Tuesday, March 31, 2009
During problem solving and process improvements, teams are faced with making decisions on a number of activities: what problems need to be worked out, data collection, steps to use, conclusions, solutions, recommendations, presentations, etc.
With the consensus technique, each member must accept the agreed-upon resolution and be willing to support it, even if it was not their favorite choice. Everyone participates and there is no voting. Using consensus provides teams an opportunity to reach high-quality decisions with total team commitment. Team members have an in-depth understanding of the underlying concern or issues, trust, willingness to explore, and mutual respect for each other.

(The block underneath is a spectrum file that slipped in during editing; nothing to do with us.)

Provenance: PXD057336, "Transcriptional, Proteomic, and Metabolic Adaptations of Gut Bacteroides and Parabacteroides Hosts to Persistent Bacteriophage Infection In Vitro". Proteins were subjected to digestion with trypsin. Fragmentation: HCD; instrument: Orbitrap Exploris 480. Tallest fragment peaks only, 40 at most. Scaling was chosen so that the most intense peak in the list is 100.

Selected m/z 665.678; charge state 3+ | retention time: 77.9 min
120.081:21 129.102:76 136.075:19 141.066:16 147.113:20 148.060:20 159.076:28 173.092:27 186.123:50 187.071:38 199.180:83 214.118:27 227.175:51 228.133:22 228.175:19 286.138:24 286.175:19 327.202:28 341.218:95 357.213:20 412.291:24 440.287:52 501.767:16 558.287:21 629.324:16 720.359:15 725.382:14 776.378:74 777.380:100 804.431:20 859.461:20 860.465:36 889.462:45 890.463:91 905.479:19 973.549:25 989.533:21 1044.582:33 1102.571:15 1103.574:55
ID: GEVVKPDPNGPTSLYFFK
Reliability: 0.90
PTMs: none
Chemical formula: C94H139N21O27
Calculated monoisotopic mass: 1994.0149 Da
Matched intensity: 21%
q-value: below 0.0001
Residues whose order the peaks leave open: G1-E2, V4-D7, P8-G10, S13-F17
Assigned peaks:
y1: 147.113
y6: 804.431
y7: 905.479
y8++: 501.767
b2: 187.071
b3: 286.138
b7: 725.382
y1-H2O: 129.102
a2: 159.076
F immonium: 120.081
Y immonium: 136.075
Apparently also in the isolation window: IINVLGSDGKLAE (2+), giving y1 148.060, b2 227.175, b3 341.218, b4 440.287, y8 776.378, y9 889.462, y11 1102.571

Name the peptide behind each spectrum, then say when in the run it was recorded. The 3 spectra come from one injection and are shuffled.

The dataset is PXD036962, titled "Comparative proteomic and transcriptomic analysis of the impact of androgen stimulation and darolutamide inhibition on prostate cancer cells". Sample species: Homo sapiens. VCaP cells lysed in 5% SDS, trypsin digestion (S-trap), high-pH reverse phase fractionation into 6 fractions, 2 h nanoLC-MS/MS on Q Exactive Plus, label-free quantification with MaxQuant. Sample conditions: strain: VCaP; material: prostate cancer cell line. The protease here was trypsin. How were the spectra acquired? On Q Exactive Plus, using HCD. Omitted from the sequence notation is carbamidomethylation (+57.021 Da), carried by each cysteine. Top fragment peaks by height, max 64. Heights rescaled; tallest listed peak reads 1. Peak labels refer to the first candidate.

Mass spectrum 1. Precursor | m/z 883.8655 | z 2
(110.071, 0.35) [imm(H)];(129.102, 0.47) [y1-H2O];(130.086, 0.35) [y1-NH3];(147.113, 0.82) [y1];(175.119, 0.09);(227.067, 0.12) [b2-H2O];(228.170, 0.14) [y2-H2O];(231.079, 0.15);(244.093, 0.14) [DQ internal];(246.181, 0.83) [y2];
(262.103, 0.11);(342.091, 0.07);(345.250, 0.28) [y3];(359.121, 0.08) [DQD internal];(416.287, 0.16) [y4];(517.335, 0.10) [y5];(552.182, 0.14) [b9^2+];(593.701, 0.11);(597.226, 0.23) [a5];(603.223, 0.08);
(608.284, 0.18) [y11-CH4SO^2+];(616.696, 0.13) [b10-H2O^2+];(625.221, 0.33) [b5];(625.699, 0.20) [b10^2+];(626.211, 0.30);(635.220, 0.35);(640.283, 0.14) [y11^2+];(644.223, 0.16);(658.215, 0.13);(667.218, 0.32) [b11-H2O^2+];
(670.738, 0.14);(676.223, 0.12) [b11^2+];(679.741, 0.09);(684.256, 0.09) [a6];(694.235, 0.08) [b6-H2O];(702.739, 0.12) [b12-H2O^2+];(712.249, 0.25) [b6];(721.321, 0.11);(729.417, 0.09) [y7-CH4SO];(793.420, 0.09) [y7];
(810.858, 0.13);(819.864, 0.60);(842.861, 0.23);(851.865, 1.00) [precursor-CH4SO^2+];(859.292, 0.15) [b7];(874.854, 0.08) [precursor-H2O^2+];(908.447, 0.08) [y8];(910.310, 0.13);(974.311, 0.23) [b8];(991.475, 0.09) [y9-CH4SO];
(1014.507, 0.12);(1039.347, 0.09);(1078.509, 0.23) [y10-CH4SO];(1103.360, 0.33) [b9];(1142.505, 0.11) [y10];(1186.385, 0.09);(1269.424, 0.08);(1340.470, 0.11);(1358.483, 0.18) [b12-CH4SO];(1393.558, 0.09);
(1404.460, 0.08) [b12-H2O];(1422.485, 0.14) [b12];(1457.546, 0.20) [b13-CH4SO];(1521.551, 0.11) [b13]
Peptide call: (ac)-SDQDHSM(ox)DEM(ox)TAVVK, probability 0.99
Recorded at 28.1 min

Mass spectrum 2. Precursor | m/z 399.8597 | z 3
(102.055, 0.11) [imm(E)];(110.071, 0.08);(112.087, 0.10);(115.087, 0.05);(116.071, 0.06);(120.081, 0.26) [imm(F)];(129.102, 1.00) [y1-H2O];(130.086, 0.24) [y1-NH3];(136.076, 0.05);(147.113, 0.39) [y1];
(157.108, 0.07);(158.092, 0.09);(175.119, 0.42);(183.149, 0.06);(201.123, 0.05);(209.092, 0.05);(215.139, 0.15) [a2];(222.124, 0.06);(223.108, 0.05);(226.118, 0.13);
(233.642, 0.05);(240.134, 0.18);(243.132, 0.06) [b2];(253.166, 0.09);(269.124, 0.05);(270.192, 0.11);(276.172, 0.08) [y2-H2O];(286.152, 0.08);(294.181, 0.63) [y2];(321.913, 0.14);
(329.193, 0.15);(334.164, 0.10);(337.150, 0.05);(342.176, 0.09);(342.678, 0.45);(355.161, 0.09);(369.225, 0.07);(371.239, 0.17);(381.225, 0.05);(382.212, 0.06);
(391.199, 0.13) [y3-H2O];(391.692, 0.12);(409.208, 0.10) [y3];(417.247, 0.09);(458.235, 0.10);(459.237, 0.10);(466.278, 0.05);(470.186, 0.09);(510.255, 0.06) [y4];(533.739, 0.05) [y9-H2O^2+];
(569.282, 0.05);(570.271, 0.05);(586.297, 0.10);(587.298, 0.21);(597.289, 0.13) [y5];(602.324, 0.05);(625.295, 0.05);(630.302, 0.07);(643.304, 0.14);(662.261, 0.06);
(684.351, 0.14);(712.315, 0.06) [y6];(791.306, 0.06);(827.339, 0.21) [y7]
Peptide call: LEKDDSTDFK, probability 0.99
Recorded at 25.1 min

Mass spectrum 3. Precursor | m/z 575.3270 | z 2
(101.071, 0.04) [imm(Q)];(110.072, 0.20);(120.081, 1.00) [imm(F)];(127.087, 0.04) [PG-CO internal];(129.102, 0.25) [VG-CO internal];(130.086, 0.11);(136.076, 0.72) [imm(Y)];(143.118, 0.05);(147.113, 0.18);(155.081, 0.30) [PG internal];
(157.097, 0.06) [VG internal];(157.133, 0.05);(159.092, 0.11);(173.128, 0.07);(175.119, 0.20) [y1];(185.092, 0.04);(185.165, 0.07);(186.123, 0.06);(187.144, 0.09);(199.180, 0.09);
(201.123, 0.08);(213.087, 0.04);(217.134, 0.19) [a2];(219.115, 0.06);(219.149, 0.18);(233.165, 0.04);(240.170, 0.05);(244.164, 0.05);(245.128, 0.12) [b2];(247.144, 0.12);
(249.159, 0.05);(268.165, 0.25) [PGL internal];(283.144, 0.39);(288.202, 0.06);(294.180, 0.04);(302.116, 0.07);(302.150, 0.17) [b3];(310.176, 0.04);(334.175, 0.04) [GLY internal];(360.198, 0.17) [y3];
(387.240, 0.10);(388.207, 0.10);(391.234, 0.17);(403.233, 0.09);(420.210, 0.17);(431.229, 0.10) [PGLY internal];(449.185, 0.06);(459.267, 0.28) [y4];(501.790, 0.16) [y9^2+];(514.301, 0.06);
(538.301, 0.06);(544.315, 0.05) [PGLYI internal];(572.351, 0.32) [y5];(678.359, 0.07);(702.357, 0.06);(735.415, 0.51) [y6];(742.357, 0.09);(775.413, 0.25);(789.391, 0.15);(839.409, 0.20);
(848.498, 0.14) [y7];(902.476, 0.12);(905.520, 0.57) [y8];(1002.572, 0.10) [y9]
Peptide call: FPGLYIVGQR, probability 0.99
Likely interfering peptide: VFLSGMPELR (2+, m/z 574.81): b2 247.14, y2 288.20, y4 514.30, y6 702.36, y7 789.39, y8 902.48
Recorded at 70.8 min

An effective consensus process is best accomplished in a relaxed environment away from the work place, with a trained facilitator and a team of between five and nine people. A facilitator helps to seek out participation, draw out information, keep the team focused, provide encouragement, suggest approaches, and maintain order. The facilitator needs to be impartial and neutral with no stake in the resolution.
Consensus is the most difficult decision-making process compared to authority, voting, or avoidance (no decision).